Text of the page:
“The more we get corporate leadership and financial institution leadership being demonstrated through mechanisms like CDP and through direct advocacy, the more that opens up a mandate for even the most cautious governments to act. However, we know that voluntary corporate engagement with [biodiversity disclosure] is not in scope for every organisation or financial institution, so governments do need to set the baselines.”
Failure to act
The results from CDP’s first fact-finding exercise – not to mention the limited success from the Aichi targets – indicate that legislation may well be necessary if organisations are to make any real progress on managing biodiversity impact.
Less than a third (31%) of companies reported that they have made a public commitment and/or endorsed biodiversity-related initiatives. A quarter say they plan to do so within the next two years.
Further, when asked what actions the company has taken in the reporting year to progress its biodiversity-related commitments, more than half (55%) said they had done nothing.
Armstrong-Brown welcomes the European Union’s Corporate Sustainability Reporting Directive which demands businesses assess their impacts on biodiversity, and have plans in place that guide a transition towards being nature positive by 2050, in alignment with the GBF.
She also supports the progress of the Taskforce on Nature-Related Disclosures (TNFD) framework which she believes will help companies and financial institutions to integrate nature into decision making.
“There is already mandatory disclosure in Europe and the major economies are embedding [biodiversity] as a key disclosure principle. We have seen some good advancement around the biodiversity disclosures that didn’t depend on the outcome of COP15. It’s going to become a business norm just like it did for climate disclosure.”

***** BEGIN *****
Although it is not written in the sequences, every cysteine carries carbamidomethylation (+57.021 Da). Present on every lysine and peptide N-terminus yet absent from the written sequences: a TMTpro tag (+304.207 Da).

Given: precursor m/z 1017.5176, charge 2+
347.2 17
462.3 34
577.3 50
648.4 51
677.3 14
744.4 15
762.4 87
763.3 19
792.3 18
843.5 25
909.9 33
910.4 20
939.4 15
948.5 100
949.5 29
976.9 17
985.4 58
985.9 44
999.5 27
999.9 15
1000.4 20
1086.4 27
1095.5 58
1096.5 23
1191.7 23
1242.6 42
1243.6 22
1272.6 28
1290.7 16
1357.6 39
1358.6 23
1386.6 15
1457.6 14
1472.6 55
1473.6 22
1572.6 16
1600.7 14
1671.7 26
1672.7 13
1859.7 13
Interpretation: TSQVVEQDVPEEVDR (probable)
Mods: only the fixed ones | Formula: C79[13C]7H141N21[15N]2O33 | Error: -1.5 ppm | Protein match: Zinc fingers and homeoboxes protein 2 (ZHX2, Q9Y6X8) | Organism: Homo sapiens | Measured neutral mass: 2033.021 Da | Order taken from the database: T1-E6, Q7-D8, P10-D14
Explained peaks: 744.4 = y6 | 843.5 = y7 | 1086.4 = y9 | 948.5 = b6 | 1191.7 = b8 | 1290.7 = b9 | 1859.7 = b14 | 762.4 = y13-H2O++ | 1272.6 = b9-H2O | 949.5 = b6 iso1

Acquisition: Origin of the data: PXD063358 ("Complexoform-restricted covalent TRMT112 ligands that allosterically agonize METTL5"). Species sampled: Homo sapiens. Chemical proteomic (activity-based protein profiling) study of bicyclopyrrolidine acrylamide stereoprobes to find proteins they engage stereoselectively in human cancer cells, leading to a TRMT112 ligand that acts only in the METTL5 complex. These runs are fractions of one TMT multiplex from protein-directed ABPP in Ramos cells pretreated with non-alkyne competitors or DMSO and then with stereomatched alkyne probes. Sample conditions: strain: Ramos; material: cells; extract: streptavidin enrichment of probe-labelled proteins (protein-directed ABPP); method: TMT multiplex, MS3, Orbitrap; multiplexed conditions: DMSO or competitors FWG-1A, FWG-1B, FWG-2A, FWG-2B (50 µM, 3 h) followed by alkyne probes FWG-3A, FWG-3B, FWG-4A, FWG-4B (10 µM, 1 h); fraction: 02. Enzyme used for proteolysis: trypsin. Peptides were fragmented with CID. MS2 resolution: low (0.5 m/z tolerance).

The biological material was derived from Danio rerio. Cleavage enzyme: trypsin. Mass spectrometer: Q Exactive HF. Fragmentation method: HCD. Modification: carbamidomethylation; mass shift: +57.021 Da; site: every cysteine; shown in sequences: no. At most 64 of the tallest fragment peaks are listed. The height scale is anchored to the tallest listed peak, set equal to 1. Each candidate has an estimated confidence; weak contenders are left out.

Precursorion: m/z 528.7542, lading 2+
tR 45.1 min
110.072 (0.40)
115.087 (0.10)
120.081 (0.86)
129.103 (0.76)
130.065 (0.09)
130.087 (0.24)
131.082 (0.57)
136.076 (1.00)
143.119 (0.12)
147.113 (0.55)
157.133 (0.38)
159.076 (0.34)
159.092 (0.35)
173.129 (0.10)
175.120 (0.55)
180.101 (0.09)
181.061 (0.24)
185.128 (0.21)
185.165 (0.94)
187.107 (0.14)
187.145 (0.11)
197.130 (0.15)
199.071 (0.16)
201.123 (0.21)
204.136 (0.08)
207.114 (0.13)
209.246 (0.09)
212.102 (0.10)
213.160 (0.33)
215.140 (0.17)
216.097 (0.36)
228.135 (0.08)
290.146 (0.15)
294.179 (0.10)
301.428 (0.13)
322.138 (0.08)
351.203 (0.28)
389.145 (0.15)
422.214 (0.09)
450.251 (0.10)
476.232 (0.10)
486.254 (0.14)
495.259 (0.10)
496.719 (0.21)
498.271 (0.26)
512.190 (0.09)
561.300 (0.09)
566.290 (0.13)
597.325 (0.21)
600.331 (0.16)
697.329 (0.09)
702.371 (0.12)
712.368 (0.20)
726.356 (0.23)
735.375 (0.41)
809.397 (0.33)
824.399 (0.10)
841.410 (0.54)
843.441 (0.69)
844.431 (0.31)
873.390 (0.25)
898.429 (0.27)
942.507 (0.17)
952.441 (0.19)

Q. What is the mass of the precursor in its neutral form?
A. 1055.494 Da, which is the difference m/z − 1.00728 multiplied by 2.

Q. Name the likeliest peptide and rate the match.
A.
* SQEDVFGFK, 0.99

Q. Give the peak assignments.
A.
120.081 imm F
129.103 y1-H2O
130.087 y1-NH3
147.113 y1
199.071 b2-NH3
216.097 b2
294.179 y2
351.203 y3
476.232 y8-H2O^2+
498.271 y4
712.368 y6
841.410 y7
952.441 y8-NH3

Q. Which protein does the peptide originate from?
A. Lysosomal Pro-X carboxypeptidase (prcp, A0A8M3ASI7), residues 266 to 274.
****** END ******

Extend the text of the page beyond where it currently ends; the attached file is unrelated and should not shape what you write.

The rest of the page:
While there are clear parallels and linkages between climate and nature risks, the latter involve greater complexity and dependencies. Armstrong-Brown concedes there are challenges with understanding the impact on biodiversity across complex supply chains, and then with ensuring finance is directed to the right areas.
“There is a whole lot in supply chains that needs to be worked out and we don’t have very good mechanisms to transfer the capital back down to where action is most needed. That’s an area that [CDP is] extremely interested in, but we need to get the supply chain disclosure right to be able to understand more clearly how to direct the finance.”
Expanding the remit
CDP will continue to develop its biodiversity-related questions potentially expanding the remit, but Armstrong-Brown says the organisation also wants to better integrate its disclosure process to make collation and analysis more efficient.
“The first climate questionnaire began 20 years ago and since then we’ve added more environmental disclosures including water, deforestation and biodiversity. We have ended up with multiple additional separate questionnaires, but it would be preferable to have an integrated disclosure framework,” she says.
Armstrong-Brown adds there needs to be greater emphasis on how corporates move beyond disclosure and into action.
“Disclosure and accounting are very important but we aren’t doing this to find out which companies are the best at auditing. We are doing this for a bigger purpose which is to manage climate and environmental risks.”
The Kunming-Montreal Global Diversity Framework: key targets
- Restore 30% degraded ecosystems globally (on land and sea) by 2030
- Conserve and manage 30% areas (terrestrial, inland water, and coastal and marine) by 2030
- Stop the extinction of known species, and by 2050 reduce tenfold the extinction risk and rate of all species (including unknown)
- Reduce risk from pesticides by at least 50% by 2030
- Reduce nutrients lost to the environment by at least 50% by 2030
- Reduce pollution risks and negative impacts of pollution from all sources by 2030 to levels that are not harmful to biodiversity and ecosystem functions
- Reduce global footprint of consumption by 2030, including through significantly reducing overconsumption and waste generation and halving food waste
- Sustainably manage areas under agriculture, aquaculture, fisheries, and forestry and substantially increase agroecology and other biodiversity-friendly practices
- Tackle climate change through nature-based solutions
- Reduce the rate of introduction and establishment of invasive alien species by at least 50% by 2030
- Secure the safe, legal and sustainable use and trade of wild species by 2030
- Green up urban spaces.
Source: European Commission